Not A Dry Eye In The House: Federal Circuit Thwarts Drug Company’s Attempt To Avoid Inter Partes Review
We’re all familiar with the phrase, “there was not a dry eye in the house,” which conveys that all of the attendees at a particular event felt emotional about what they had seen or heard, and many were crying. Less well known is the eye condition appropriately known as “dry eye,” in which the natural tearing of the eye does not function properly.
Tears In Eyes
In healthy eyes, the surrounding glands produce tears naturally. Natural tearing is a complex process that serves important purposes, including providing nutrients and anti-bacterial agents to the surface of the eye, and forming a thin three-layered film that protects the cornea and conjunctiva (which covers the white part of the eye). When natural tearing is inadequate, or the tears evaporate too quickly, these benefits are lost. This often results in painful symptoms such as a sandy or gritty feeling in the eyes, blurred vision, and infection. Such complications may even threaten a patient’s eyesight.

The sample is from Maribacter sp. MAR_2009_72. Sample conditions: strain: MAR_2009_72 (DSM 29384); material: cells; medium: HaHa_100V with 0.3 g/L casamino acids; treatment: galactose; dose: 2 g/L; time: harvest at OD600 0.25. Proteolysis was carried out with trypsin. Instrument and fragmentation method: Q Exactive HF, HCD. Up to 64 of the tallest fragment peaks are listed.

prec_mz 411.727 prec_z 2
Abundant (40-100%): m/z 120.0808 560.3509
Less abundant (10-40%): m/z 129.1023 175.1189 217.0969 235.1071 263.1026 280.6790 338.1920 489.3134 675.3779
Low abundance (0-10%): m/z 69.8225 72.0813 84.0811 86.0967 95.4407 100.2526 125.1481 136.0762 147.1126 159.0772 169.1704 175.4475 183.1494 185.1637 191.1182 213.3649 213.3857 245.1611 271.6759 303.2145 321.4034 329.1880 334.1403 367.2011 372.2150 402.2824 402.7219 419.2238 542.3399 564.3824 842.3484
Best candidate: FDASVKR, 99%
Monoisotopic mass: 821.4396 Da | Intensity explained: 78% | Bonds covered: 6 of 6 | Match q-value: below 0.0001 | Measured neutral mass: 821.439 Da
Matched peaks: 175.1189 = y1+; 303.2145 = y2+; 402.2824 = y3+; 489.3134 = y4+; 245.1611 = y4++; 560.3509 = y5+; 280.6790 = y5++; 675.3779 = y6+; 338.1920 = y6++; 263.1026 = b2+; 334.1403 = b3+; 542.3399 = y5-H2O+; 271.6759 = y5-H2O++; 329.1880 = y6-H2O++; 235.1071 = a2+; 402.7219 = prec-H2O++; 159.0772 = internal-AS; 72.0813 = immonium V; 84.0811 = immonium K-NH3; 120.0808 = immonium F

With the aging population, the frequency of dry eye has increased. One research outfit predicts that the global market for dry eye treatment will expand robustly at a compound annual growth rate of 6.4%. That spells big business for drug companies that can develop effective treatments for dry eye.
Treatment For Dry Eye
Allergan saw the potential, and in the 1990’s, had already begun researching dry eye treatment using a compound known as cyclosporin that decreases inflammation by suppressing the immune response. In 2003, after years spent resolving numerous technical hurdles, and conducting trials to confirm safety and efficacy, Allergan launched Restasis as an eye drop to increase tear production in patients suffering from dry eye. Pre-launch, Allergan had filed for patents to protect its cyclosporin formulations, and continued to file new applications after commercial sales of Restasis soared. Restasis was ultimately protected by six patents.